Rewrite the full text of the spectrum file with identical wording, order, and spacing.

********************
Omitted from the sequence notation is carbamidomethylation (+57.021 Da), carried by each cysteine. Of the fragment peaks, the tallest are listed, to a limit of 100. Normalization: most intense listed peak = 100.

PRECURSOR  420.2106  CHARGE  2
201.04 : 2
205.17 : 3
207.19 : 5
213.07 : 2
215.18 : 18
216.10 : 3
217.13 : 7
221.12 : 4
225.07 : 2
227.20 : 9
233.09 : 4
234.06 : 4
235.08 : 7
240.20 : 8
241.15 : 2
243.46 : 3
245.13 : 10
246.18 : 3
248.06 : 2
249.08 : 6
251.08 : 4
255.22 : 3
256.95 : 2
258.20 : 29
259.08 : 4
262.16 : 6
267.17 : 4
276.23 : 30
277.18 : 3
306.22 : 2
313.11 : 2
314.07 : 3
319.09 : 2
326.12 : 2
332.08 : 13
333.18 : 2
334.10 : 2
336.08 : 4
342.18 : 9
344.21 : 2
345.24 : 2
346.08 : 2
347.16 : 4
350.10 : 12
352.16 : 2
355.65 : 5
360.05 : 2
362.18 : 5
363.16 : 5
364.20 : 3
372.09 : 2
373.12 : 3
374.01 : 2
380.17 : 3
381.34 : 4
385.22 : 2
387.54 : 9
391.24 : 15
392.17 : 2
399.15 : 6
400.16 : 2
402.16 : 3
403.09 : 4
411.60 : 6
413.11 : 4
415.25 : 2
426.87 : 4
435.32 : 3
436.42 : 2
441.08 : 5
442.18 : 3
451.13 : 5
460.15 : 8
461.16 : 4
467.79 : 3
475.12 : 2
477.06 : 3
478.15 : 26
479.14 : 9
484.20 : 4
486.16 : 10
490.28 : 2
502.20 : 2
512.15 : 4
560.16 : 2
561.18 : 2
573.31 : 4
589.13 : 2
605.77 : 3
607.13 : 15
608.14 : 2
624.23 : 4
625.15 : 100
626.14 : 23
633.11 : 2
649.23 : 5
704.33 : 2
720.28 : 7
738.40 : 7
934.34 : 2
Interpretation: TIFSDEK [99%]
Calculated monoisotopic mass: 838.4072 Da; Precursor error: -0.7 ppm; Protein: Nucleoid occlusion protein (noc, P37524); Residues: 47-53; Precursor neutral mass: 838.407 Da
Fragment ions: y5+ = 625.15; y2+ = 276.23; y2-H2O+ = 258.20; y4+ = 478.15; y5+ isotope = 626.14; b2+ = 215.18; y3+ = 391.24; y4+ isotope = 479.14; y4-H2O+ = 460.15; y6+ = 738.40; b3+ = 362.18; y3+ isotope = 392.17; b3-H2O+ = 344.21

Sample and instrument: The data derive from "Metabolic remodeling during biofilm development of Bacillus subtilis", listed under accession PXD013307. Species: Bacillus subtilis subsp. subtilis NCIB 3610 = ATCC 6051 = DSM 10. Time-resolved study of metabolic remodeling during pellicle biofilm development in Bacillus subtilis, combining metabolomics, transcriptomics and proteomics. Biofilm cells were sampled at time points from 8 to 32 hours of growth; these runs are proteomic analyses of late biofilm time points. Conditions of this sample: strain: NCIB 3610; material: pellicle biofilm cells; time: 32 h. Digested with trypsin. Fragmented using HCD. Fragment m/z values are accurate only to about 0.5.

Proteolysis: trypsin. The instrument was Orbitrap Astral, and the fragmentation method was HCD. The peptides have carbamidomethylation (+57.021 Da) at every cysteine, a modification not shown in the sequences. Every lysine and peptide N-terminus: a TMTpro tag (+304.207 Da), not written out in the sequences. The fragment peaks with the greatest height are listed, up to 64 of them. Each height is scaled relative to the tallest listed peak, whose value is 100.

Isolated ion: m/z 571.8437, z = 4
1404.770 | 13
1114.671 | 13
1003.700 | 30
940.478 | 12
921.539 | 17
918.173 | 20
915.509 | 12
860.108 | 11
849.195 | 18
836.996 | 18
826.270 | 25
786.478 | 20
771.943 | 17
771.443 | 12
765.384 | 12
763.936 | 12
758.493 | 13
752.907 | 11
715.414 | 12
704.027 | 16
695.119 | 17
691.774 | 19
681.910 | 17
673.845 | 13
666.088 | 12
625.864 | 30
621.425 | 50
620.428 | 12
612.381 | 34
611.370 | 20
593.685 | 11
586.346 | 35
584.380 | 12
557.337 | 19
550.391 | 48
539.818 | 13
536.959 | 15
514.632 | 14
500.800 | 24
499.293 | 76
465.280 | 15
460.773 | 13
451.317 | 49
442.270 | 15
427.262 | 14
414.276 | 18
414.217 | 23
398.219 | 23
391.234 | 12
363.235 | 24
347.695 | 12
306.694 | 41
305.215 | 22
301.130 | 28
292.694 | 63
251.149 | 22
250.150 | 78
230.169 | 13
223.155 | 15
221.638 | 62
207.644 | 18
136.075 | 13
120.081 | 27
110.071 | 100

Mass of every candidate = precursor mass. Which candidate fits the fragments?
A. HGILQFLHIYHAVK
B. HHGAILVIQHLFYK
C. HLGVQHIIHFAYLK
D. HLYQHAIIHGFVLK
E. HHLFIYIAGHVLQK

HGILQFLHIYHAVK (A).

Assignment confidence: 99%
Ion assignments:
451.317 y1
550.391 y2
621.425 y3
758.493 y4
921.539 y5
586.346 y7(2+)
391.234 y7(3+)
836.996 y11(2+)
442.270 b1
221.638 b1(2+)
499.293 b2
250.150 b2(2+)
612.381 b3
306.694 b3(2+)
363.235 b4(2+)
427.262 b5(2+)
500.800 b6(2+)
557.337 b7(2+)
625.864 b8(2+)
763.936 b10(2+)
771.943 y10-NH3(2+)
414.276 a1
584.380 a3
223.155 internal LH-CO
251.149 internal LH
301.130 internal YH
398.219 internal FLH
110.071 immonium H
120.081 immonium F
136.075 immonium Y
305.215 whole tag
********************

Omitted from the sequence notation is carbamidomethylation (+57.021 Da), carried by each cysteine. Of the fragment peaks, the tallest are listed, to a limit of 100. Normalization: most intense listed peak = 100.

PRECURSOR  420.2106  CHARGE  2
201.04 : 2
205.17 : 3
207.19 : 5
213.07 : 2
215.18 : 18
216.10 : 3
217.13 : 7
221.12 : 4
225.07 : 2
227.20 : 9
233.09 : 4
234.06 : 4
235.08 : 7
240.20 : 8
241.15 : 2
243.46 : 3
245.13 : 10
246.18 : 3
248.06 : 2
249.08 : 6
251.08 : 4
255.22 : 3
256.95 : 2
258.20 : 29
259.08 : 4
262.16 : 6
267.17 : 4
276.23 : 30
277.18 : 3
306.22 : 2
313.11 : 2
314.07 : 3
319.09 : 2
326.12 : 2
332.08 : 13
333.18 : 2
334.10 : 2
336.08 : 4
342.18 : 9
344.21 : 2
345.24 : 2
346.08 : 2
347.16 : 4
350.10 : 12
352.16 : 2
355.65 : 5
360.05 : 2
362.18 : 5
363.16 : 5
364.20 : 3
372.09 : 2
373.12 : 3
374.01 : 2
380.17 : 3
381.34 : 4
385.22 : 2
387.54 : 9
391.24 : 15
392.17 : 2
399.15 : 6
400.16 : 2
402.16 : 3
403.09 : 4
411.60 : 6
413.11 : 4
415.25 : 2
426.87 : 4
435.32 : 3
436.42 : 2
441.08 : 5
442.18 : 3
451.13 : 5
460.15 : 8
461.16 : 4
467.79 : 3
475.12 : 2
477.06 : 3
478.15 : 26
479.14 : 9
484.20 : 4
486.16 : 10
490.28 : 2
502.20 : 2
512.15 : 4
560.16 : 2
561.18 : 2
573.31 : 4
589.13 : 2
605.77 : 3
607.13 : 15
608.14 : 2
624.23 : 4
625.15 : 100
626.14 : 23
633.11 : 2
649.23 : 5
704.33 : 2
720.28 : 7
738.40 : 7
934.34 : 2
Interpretation: TIFSDEK [99%]
Calculated monoisotopic mass: 838.4072 Da; Precursor error: -0.7 ppm; Protein: Nucleoid occlusion protein (noc, P37524); Residues: 47-53; Precursor neutral mass: 838.407 Da
Fragment ions: y5+ = 625.15; y2+ = 276.23; y2-H2O+ = 258.20; y4+ = 478.15; y5+ isotope = 626.14; b2+ = 215.18; y3+ = 391.24; y4+ isotope = 479.14; y4-H2O+ = 460.15; y6+ = 738.40; b3+ = 362.18; y3+ isotope = 392.17; b3-H2O+ = 344.21

Sample and instrument: The data derive from "Metabolic remodeling during biofilm development of Bacillus subtilis", listed under accession PXD013307. Species: Bacillus subtilis subsp. subtilis NCIB 3610 = ATCC 6051 = DSM 10. Time-resolved study of metabolic remodeling during pellicle biofilm development in Bacillus subtilis, combining metabolomics, transcriptomics and proteomics. Biofilm cells were sampled at time points from 8 to 32 hours of growth; these runs are proteomic analyses of late biofilm time points. Conditions of this sample: strain: NCIB 3610; material: pellicle biofilm cells; time: 32 h. Digested with trypsin. Fragmented using HCD. Fragment m/z values are accurate only to about 0.5.

Proteolysis: trypsin. The instrument was Orbitrap Astral, and the fragmentation method was HCD. The peptides have carbamidomethylation (+57.021 Da) at every cysteine, a modification not shown in the sequences. Every lysine and peptide N-terminus: a TMTpro tag (+304.207 Da), not written out in the sequences. The fragment peaks with the greatest height are listed, up to 64 of them. Each height is scaled relative to the tallest listed peak, whose value is 100.

Isolated ion: m/z 571.8437, z = 4
1404.770 | 13
1114.671 | 13
1003.700 | 30
940.478 | 12
921.539 | 17
918.173 | 20
915.509 | 12
860.108 | 11
849.195 | 18
836.996 | 18
826.270 | 25
786.478 | 20
771.943 | 17
771.443 | 12
765.384 | 12
763.936 | 12
758.493 | 13
752.907 | 11
715.414 | 12
704.027 | 16
695.119 | 17
691.774 | 19
681.910 | 17
673.845 | 13
666.088 | 12
625.864 | 30
621.425 | 50
620.428 | 12
612.381 | 34
611.370 | 20
593.685 | 11
586.346 | 35
584.380 | 12
557.337 | 19
550.391 | 48
539.818 | 13
536.959 | 15
514.632 | 14
500.800 | 24
499.293 | 76
465.280 | 15
460.773 | 13
451.317 | 49
442.270 | 15
427.262 | 14
414.276 | 18
414.217 | 23
398.219 | 23
391.234 | 12
363.235 | 24
347.695 | 12
306.694 | 41
305.215 | 22
301.130 | 28
292.694 | 63
251.149 | 22
250.150 | 78
230.169 | 13
223.155 | 15
221.638 | 62
207.644 | 18
136.075 | 13
120.081 | 27
110.071 | 100

Mass of every candidate = precursor mass. Which candidate fits the fragments?
A. HGILQFLHIYHAVK
B. HHGAILVIQHLFYK
C. HLGVQHIIHFAYLK
D. HLYQHAIIHGFVLK
E. HHLFIYIAGHVLQK

HGILQFLHIYHAVK (A).

Assignment confidence: 99%
Ion assignments:
451.317 y1
550.391 y2
621.425 y3
758.493 y4
921.539 y5
586.346 y7(2+)
391.234 y7(3+)
836.996 y11(2+)
442.270 b1
221.638 b1(2+)
499.293 b2
250.150 b2(2+)
612.381 b3
306.694 b3(2+)
363.235 b4(2+)
427.262 b5(2+)
500.800 b6(2+)
557.337 b7(2+)
625.864 b8(2+)
763.936 b10(2+)
771.943 y10-NH3(2+)
414.276 a1
584.380 a3
223.155 internal LH-CO
251.149 internal LH
301.130 internal YH
398.219 internal FLH
110.071 immonium H
120.081 immonium F
136.075 immonium Y
305.215 whole tag